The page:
“We also try to reduce access, so we form partnerships with the police department so they can conduct compliance checks for youth sales. They also do party patrols, and check for responsible beverage server certificates for all those who serve alcohol.
Sweet adds. “We also assist and initiate in developing policies, laws, rules and ordinances that pertain to substance use. To provide the ease and the ability to access mental health services, the coordinators all have many resources and are able to make referrals to anyone in need.”
In addition says Sweet, “ Tri-Town Health Center has two behavorial health departments, one is in Smithfield and the other in North Providence. The health center provides services for all ages in the state of Rhode Island. We also have clinicians who work with youth who have mental health concerns and who have unhealthy use of substances. They also specialize in anxiety, depression, and substance use disorders. In addition, for those who have substance use disorders, if you are a patient of our health center, we offer medication-assisted treatment. Daytime and evening appointments are available.”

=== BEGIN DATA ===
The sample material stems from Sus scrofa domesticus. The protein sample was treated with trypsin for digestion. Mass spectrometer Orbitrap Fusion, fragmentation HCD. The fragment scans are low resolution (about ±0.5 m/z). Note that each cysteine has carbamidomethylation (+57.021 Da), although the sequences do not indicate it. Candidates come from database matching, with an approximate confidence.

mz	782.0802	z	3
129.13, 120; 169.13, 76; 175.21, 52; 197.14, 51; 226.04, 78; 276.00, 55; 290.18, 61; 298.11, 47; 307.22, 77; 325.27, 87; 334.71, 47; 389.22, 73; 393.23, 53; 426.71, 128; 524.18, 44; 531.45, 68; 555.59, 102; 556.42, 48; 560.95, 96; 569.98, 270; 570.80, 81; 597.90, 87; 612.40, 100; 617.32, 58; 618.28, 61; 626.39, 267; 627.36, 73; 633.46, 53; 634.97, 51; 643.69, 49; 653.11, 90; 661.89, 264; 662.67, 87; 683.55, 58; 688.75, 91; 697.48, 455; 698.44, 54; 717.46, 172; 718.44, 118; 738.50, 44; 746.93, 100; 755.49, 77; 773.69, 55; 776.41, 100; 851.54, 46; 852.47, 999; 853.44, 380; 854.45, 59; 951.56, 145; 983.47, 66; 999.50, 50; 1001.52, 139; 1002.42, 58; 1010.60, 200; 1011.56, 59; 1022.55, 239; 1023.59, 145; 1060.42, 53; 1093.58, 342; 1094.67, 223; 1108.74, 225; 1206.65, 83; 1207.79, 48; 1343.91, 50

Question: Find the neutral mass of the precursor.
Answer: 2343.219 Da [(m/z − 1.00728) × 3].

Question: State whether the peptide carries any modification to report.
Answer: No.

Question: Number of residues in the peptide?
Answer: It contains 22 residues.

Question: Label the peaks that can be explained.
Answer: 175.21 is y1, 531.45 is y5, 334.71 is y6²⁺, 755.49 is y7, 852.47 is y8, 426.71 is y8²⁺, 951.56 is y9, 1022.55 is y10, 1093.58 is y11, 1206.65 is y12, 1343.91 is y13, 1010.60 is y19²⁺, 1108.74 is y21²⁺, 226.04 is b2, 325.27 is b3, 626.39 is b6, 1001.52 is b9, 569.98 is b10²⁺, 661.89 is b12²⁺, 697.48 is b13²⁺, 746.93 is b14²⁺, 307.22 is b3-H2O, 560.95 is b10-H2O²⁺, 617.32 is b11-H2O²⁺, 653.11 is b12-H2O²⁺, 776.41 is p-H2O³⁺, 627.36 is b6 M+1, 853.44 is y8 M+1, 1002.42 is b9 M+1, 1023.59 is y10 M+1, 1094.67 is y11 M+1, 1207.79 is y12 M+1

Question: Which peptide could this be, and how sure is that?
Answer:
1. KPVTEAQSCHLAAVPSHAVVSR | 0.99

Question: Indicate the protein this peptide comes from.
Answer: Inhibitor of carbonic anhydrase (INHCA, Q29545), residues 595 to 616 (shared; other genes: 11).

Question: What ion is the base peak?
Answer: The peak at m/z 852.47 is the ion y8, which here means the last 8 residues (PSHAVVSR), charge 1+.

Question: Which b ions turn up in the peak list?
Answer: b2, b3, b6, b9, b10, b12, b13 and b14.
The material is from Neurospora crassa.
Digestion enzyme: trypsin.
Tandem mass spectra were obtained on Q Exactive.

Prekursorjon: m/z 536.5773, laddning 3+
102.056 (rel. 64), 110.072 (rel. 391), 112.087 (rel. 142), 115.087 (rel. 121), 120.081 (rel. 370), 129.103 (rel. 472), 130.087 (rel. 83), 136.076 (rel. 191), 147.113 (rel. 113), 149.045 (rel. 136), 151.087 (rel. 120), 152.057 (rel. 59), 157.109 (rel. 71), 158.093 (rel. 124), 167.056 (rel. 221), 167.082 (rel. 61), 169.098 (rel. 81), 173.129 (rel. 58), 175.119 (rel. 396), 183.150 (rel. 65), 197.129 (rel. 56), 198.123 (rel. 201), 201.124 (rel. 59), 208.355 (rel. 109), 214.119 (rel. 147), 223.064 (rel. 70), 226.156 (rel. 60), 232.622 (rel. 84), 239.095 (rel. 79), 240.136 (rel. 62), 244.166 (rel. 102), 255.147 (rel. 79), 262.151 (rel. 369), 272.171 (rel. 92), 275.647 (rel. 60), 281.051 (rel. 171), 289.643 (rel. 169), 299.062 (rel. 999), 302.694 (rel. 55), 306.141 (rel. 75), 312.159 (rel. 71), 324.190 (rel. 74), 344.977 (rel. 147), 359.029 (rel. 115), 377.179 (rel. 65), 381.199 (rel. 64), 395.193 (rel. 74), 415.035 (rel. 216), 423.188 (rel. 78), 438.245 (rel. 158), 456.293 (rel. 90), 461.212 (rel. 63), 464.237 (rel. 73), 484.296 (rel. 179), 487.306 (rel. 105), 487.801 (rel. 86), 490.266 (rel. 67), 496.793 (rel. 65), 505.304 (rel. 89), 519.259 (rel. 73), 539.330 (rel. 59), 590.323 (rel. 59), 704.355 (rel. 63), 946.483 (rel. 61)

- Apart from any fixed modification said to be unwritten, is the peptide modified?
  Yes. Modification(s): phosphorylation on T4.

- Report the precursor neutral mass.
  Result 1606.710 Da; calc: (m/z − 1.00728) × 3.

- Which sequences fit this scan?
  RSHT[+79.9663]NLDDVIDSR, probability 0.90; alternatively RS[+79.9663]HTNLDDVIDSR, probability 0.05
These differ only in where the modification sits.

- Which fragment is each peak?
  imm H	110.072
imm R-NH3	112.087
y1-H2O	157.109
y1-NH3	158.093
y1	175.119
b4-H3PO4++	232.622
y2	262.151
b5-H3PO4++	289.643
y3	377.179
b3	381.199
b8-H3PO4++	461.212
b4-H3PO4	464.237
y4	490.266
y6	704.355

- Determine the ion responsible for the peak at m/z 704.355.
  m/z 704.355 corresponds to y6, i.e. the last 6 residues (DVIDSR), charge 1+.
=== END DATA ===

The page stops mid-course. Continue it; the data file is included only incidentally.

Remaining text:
Sweet adds, “Our main job as prevention specialists is to try to prevent this from happening so that we can reduce substance abuse among our youth and maintain a healthy lifestyle.”
Michael C. Cerullo Jr., a psychotherapist in private practice who has evaluated and treated hundreds of adolescent and young adults spoke about the Addiction Syndrome, Marijuana and its mental health and brain developments impacts. “First,” he said, “research has shown over and over that one in six adolescents will become addicted to marijuana (pot). Second, this is not your Dad’s dope! Since 1980, pot’s potency has risen from 3 or 4 percent THC (the component that gets you high) to 18 to 25 percent for leaf and 85 percent or more for concentrates that are vaped in ‘pens’. Many adolescents prefer Vaping THC because, unlike alcohol, it is odorless and easy to conceal. Research indicates that one in five youths vaping to quit cigarettes, also use it with high potency concentrates.”
As to mental illness, Cerullo said “National studies show that in any given year, between 20 and 25 percent of adolescents are diagnosed with a marijuana sensitive condition. This means that, whether it is anxiety, schizophrenia, bi-polar, depression, anxiety or post-traumatic stress disorder, pot can cause it, trigger it, make it worse or sabotage its treatment. Pot literally plants itself in our brains. It settles into the fatty ‘insulation’ that protects neurons, softens it and strips it off thereby compromising various parts of the brain that regulate emotions, motivation, judgment, memory, coordination and more.” He also reported that marijuana is now twice as likely to be found in the toxicology of adolescents who succumb to suicide in Colorado.